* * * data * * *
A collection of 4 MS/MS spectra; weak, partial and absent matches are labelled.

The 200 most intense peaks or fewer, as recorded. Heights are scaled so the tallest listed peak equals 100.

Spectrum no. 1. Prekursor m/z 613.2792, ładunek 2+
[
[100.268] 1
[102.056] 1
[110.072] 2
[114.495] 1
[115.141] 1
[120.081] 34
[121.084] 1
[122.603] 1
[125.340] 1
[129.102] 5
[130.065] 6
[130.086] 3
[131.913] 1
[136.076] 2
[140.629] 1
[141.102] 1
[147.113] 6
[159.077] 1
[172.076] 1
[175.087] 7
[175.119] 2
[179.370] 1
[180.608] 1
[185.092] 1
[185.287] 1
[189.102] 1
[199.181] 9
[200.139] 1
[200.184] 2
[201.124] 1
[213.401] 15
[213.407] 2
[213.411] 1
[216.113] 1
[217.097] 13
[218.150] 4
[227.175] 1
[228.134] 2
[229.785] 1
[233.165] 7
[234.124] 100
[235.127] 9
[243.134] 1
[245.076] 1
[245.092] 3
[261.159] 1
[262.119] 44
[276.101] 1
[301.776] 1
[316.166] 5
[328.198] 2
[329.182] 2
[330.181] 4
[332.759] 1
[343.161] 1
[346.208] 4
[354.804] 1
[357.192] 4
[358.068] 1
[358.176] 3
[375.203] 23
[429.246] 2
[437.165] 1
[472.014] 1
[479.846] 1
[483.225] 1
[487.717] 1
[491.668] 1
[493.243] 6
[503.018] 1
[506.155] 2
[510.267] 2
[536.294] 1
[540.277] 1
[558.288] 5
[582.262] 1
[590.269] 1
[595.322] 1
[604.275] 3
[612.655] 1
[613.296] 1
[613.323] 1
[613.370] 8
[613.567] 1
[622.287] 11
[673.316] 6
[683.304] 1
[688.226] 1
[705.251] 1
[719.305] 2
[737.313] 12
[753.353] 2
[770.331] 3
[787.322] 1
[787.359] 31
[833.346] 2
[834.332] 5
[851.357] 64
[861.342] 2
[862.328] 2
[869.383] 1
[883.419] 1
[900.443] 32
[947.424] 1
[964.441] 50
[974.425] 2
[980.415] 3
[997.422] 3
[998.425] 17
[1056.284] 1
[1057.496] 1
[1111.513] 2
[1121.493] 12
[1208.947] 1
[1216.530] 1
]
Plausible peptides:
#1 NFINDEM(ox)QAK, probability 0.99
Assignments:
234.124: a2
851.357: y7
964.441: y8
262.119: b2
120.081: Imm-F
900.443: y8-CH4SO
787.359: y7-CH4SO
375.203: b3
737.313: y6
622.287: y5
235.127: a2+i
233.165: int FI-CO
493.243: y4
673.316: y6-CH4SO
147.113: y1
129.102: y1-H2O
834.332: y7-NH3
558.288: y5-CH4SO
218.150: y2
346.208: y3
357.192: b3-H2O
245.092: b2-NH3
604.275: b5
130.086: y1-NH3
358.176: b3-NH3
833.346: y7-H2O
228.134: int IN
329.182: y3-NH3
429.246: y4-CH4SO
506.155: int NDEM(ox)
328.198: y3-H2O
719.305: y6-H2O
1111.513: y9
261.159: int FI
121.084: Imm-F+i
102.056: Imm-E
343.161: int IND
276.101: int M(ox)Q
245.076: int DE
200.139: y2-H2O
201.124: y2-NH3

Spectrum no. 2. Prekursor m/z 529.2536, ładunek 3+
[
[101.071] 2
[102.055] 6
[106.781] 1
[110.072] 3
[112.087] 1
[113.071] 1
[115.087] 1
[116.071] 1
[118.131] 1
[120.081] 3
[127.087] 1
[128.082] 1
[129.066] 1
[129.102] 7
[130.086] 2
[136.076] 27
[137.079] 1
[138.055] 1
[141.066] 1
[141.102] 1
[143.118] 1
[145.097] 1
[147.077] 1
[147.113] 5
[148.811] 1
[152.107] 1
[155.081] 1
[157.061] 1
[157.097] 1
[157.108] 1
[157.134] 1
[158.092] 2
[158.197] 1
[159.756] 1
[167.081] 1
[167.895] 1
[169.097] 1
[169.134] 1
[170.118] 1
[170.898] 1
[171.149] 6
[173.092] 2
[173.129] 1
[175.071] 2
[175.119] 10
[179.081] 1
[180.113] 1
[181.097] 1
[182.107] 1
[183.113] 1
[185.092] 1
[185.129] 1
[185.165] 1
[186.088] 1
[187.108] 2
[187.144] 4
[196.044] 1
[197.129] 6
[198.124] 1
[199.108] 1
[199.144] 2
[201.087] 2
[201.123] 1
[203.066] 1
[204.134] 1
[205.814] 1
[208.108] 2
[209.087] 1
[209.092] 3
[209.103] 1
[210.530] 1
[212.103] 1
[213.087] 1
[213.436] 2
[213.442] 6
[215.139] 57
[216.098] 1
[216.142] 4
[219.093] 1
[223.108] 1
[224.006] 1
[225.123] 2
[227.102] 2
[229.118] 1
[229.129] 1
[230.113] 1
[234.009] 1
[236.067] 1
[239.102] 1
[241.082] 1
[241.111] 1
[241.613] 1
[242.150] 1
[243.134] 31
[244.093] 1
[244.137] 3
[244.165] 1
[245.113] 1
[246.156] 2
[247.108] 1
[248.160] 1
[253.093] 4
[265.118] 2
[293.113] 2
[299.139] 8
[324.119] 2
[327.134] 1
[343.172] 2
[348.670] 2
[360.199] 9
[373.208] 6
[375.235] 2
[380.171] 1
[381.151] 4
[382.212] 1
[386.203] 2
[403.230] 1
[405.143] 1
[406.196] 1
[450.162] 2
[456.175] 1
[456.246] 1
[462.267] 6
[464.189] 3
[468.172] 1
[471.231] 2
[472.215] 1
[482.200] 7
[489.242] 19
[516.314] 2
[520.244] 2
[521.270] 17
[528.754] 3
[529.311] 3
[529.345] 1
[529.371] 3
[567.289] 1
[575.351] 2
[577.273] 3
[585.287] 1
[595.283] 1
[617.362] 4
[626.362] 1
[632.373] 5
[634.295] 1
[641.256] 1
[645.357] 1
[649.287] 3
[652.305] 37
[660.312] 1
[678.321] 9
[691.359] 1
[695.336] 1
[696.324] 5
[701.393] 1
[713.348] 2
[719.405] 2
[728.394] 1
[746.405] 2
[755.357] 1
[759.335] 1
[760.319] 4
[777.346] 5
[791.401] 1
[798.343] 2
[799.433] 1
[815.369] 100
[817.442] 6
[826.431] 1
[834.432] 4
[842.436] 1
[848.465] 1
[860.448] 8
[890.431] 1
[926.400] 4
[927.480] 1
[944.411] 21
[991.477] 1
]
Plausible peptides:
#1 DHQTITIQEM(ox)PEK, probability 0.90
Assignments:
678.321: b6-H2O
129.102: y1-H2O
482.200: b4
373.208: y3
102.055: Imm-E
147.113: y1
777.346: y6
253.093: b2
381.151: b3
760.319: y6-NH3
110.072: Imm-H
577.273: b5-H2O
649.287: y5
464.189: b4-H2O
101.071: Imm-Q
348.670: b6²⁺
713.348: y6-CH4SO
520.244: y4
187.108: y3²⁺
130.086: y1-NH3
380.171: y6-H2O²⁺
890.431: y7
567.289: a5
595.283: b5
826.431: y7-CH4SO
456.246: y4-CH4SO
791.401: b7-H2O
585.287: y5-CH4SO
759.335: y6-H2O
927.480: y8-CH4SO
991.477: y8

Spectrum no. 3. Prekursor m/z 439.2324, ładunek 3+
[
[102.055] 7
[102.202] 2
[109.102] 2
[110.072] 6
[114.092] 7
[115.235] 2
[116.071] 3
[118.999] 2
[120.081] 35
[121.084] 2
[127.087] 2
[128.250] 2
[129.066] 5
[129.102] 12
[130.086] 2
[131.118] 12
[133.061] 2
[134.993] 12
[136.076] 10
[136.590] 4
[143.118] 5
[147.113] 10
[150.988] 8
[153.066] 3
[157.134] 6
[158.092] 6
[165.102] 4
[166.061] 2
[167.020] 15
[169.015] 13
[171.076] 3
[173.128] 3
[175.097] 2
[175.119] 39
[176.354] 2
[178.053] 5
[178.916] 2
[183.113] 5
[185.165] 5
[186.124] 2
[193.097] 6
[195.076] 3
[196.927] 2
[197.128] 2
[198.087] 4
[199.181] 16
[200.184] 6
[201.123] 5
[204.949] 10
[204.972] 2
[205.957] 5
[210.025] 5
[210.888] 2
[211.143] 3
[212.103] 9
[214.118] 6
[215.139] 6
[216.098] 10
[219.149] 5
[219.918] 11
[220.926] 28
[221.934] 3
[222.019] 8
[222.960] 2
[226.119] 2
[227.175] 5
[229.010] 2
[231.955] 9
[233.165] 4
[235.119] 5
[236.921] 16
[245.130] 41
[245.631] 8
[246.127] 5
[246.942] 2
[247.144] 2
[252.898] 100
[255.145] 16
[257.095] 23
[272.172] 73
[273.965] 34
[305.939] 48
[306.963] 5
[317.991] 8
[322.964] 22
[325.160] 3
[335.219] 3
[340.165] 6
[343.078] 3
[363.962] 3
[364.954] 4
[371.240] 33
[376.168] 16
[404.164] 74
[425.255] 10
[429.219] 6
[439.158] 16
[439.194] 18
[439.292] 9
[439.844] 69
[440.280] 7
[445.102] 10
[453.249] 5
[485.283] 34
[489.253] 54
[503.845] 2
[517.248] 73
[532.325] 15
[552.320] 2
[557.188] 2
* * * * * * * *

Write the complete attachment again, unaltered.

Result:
A collection of 4 MS/MS spectra; weak, partial and absent matches are labelled.

The 200 most intense peaks or fewer, as recorded. Heights are scaled so the tallest listed peak equals 100.

Spectrum no. 1. Prekursor m/z 613.2792, ładunek 2+
[
[100.268] 1
[102.056] 1
[110.072] 2
[114.495] 1
[115.141] 1
[120.081] 34
[121.084] 1
[122.603] 1
[125.340] 1
[129.102] 5
[130.065] 6
[130.086] 3
[131.913] 1
[136.076] 2
[140.629] 1
[141.102] 1
[147.113] 6
[159.077] 1
[172.076] 1
[175.087] 7
[175.119] 2
[179.370] 1
[180.608] 1
[185.092] 1
[185.287] 1
[189.102] 1
[199.181] 9
[200.139] 1
[200.184] 2
[201.124] 1
[213.401] 15
[213.407] 2
[213.411] 1
[216.113] 1
[217.097] 13
[218.150] 4
[227.175] 1
[228.134] 2
[229.785] 1
[233.165] 7
[234.124] 100
[235.127] 9
[243.134] 1
[245.076] 1
[245.092] 3
[261.159] 1
[262.119] 44
[276.101] 1
[301.776] 1
[316.166] 5
[328.198] 2
[329.182] 2
[330.181] 4
[332.759] 1
[343.161] 1
[346.208] 4
[354.804] 1
[357.192] 4
[358.068] 1
[358.176] 3
[375.203] 23
[429.246] 2
[437.165] 1
[472.014] 1
[479.846] 1
[483.225] 1
[487.717] 1
[491.668] 1
[493.243] 6
[503.018] 1
[506.155] 2
[510.267] 2
[536.294] 1
[540.277] 1
[558.288] 5
[582.262] 1
[590.269] 1
[595.322] 1
[604.275] 3
[612.655] 1
[613.296] 1
[613.323] 1
[613.370] 8
[613.567] 1
[622.287] 11
[673.316] 6
[683.304] 1
[688.226] 1
[705.251] 1
[719.305] 2
[737.313] 12
[753.353] 2
[770.331] 3
[787.322] 1
[787.359] 31
[833.346] 2
[834.332] 5
[851.357] 64
[861.342] 2
[862.328] 2
[869.383] 1
[883.419] 1
[900.443] 32
[947.424] 1
[964.441] 50
[974.425] 2
[980.415] 3
[997.422] 3
[998.425] 17
[1056.284] 1
[1057.496] 1
[1111.513] 2
[1121.493] 12
[1208.947] 1
[1216.530] 1
]
Plausible peptides:
#1 NFINDEM(ox)QAK, probability 0.99
Assignments:
234.124: a2
851.357: y7
964.441: y8
262.119: b2
120.081: Imm-F
900.443: y8-CH4SO
787.359: y7-CH4SO
375.203: b3
737.313: y6
622.287: y5
235.127: a2+i
233.165: int FI-CO
493.243: y4
673.316: y6-CH4SO
147.113: y1
129.102: y1-H2O
834.332: y7-NH3
558.288: y5-CH4SO
218.150: y2
346.208: y3
357.192: b3-H2O
245.092: b2-NH3
604.275: b5
130.086: y1-NH3
358.176: b3-NH3
833.346: y7-H2O
228.134: int IN
329.182: y3-NH3
429.246: y4-CH4SO
506.155: int NDEM(ox)
328.198: y3-H2O
719.305: y6-H2O
1111.513: y9
261.159: int FI
121.084: Imm-F+i
102.056: Imm-E
343.161: int IND
276.101: int M(ox)Q
245.076: int DE
200.139: y2-H2O
201.124: y2-NH3

Spectrum no. 2. Prekursor m/z 529.2536, ładunek 3+
[
[101.071] 2
[102.055] 6
[106.781] 1
[110.072] 3
[112.087] 1
[113.071] 1
[115.087] 1
[116.071] 1
[118.131] 1
[120.081] 3
[127.087] 1
[128.082] 1
[129.066] 1
[129.102] 7
[130.086] 2
[136.076] 27
[137.079] 1
[138.055] 1
[141.066] 1
[141.102] 1
[143.118] 1
[145.097] 1
[147.077] 1
[147.113] 5
[148.811] 1
[152.107] 1
[155.081] 1
[157.061] 1
[157.097] 1
[157.108] 1
[157.134] 1
[158.092] 2
[158.197] 1
[159.756] 1
[167.081] 1
[167.895] 1
[169.097] 1
[169.134] 1
[170.118] 1
[170.898] 1
[171.149] 6
[173.092] 2
[173.129] 1
[175.071] 2
[175.119] 10
[179.081] 1
[180.113] 1
[181.097] 1
[182.107] 1
[183.113] 1
[185.092] 1
[185.129] 1
[185.165] 1
[186.088] 1
[187.108] 2
[187.144] 4
[196.044] 1
[197.129] 6
[198.124] 1
[199.108] 1
[199.144] 2
[201.087] 2
[201.123] 1
[203.066] 1
[204.134] 1
[205.814] 1
[208.108] 2
[209.087] 1
[209.092] 3
[209.103] 1
[210.530] 1
[212.103] 1
[213.087] 1
[213.436] 2
[213.442] 6
[215.139] 57
[216.098] 1
[216.142] 4
[219.093] 1
[223.108] 1
[224.006] 1
[225.123] 2
[227.102] 2
[229.118] 1
[229.129] 1
[230.113] 1
[234.009] 1
[236.067] 1
[239.102] 1
[241.082] 1
[241.111] 1
[241.613] 1
[242.150] 1
[243.134] 31
[244.093] 1
[244.137] 3
[244.165] 1
[245.113] 1
[246.156] 2
[247.108] 1
[248.160] 1
[253.093] 4
[265.118] 2
[293.113] 2
[299.139] 8
[324.119] 2
[327.134] 1
[343.172] 2
[348.670] 2
[360.199] 9
[373.208] 6
[375.235] 2
[380.171] 1
[381.151] 4
[382.212] 1
[386.203] 2
[403.230] 1
[405.143] 1
[406.196] 1
[450.162] 2
[456.175] 1
[456.246] 1
[462.267] 6
[464.189] 3
[468.172] 1
[471.231] 2
[472.215] 1
[482.200] 7
[489.242] 19
[516.314] 2
[520.244] 2
[521.270] 17
[528.754] 3
[529.311] 3
[529.345] 1
[529.371] 3
[567.289] 1
[575.351] 2
[577.273] 3
[585.287] 1
[595.283] 1
[617.362] 4
[626.362] 1
[632.373] 5
[634.295] 1
[641.256] 1
[645.357] 1
[649.287] 3
[652.305] 37
[660.312] 1
[678.321] 9
[691.359] 1
[695.336] 1
[696.324] 5
[701.393] 1
[713.348] 2
[719.405] 2
[728.394] 1
[746.405] 2
[755.357] 1
[759.335] 1
[760.319] 4
[777.346] 5
[791.401] 1
[798.343] 2
[799.433] 1
[815.369] 100
[817.442] 6
[826.431] 1
[834.432] 4
[842.436] 1
[848.465] 1
[860.448] 8
[890.431] 1
[926.400] 4
[927.480] 1
[944.411] 21
[991.477] 1
]
Plausible peptides:
#1 DHQTITIQEM(ox)PEK, probability 0.90
Assignments:
678.321: b6-H2O
129.102: y1-H2O
482.200: b4
373.208: y3
102.055: Imm-E
147.113: y1
777.346: y6
253.093: b2
381.151: b3
760.319: y6-NH3
110.072: Imm-H
577.273: b5-H2O
649.287: y5
464.189: b4-H2O
101.071: Imm-Q
348.670: b6²⁺
713.348: y6-CH4SO
520.244: y4
187.108: y3²⁺
130.086: y1-NH3
380.171: y6-H2O²⁺
890.431: y7
567.289: a5
595.283: b5
826.431: y7-CH4SO
456.246: y4-CH4SO
791.401: b7-H2O
585.287: y5-CH4SO
759.335: y6-H2O
927.480: y8-CH4SO
991.477: y8

Spectrum no. 3. Prekursor m/z 439.2324, ładunek 3+
[
[102.055] 7
[102.202] 2
[109.102] 2
[110.072] 6
[114.092] 7
[115.235] 2
[116.071] 3
[118.999] 2
[120.081] 35
[121.084] 2
[127.087] 2
[128.250] 2
[129.066] 5
[129.102] 12
[130.086] 2
[131.118] 12
[133.061] 2
[134.993] 12
[136.076] 10
[136.590] 4
[143.118] 5
[147.113] 10
[150.988] 8
[153.066] 3
[157.134] 6
[158.092] 6
[165.102] 4
[166.061] 2
[167.020] 15
[169.015] 13
[171.076] 3
[173.128] 3
[175.097] 2
[175.119] 39
[176.354] 2
[178.053] 5
[178.916] 2
[183.113] 5
[185.165] 5
[186.124] 2
[193.097] 6
[195.076] 3
[196.927] 2
[197.128] 2
[198.087] 4
[199.181] 16
[200.184] 6
[201.123] 5
[204.949] 10
[204.972] 2
[205.957] 5
[210.025] 5
[210.888] 2
[211.143] 3
[212.103] 9
[214.118] 6
[215.139] 6
[216.098] 10
[219.149] 5
[219.918] 11
[220.926] 28
[221.934] 3
[222.019] 8
[222.960] 2
[226.119] 2
[227.175] 5
[229.010] 2
[231.955] 9
[233.165] 4
[235.119] 5
[236.921] 16
[245.130] 41
[245.631] 8
[246.127] 5
[246.942] 2
[247.144] 2
[252.898] 100
[255.145] 16
[257.095] 23
[272.172] 73
[273.965] 34
[305.939] 48
[306.963] 5
[317.991] 8
[322.964] 22
[325.160] 3
[335.219] 3
[340.165] 6
[343.078] 3
[363.962] 3
[364.954] 4
[371.240] 33
[376.168] 16
[404.164] 74
[425.255] 10
[429.219] 6
[439.158] 16
[439.194] 18
[439.292] 9
[439.844] 69
[440.280] 7
[445.102] 10
[453.249] 5
[485.283] 34
[489.253] 54
[503.845] 2
[517.248] 73
[532.325] 15
[552.320] 2
[557.188] 2